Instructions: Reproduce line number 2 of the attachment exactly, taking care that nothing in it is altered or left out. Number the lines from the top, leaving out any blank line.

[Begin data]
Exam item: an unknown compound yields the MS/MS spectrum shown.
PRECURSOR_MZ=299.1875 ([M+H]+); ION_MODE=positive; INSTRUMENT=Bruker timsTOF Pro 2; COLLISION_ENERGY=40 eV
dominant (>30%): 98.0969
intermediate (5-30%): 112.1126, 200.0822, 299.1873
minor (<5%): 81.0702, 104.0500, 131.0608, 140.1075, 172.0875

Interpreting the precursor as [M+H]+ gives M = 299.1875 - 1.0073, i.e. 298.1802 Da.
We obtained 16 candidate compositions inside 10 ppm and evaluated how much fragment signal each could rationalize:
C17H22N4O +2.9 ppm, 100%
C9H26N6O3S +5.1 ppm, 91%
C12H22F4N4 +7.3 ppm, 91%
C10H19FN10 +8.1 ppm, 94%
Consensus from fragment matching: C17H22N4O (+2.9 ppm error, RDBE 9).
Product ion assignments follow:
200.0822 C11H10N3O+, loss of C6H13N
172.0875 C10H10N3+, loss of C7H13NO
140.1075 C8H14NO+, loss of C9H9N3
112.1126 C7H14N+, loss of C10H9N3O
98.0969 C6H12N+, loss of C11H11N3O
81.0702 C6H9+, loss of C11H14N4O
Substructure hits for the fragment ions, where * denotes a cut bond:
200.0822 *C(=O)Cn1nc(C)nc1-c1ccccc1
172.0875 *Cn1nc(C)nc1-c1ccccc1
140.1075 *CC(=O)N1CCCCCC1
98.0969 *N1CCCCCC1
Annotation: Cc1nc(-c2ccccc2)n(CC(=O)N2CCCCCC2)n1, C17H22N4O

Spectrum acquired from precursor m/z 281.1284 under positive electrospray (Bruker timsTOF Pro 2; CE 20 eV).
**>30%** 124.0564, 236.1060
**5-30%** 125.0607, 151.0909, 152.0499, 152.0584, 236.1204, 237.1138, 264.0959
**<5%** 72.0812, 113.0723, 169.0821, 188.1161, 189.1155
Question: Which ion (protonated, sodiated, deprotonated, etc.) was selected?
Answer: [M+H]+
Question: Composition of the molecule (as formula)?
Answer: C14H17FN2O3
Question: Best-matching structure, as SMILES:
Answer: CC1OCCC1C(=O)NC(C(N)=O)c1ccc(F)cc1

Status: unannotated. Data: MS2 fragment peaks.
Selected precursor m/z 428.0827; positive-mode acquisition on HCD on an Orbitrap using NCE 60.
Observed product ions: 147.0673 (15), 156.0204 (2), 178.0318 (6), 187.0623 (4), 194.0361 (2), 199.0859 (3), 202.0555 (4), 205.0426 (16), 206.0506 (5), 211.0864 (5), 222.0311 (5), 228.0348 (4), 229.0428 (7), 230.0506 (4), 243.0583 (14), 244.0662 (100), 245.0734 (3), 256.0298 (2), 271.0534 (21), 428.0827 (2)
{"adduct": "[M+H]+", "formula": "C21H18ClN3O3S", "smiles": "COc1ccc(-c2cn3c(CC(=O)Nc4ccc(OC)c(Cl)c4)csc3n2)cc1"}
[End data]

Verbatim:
PRECURSOR_MZ=299.1875 ([M+H]+); ION_MODE=positive; INSTRUMENT=Bruker timsTOF Pro 2; COLLISION_ENERGY=40 eV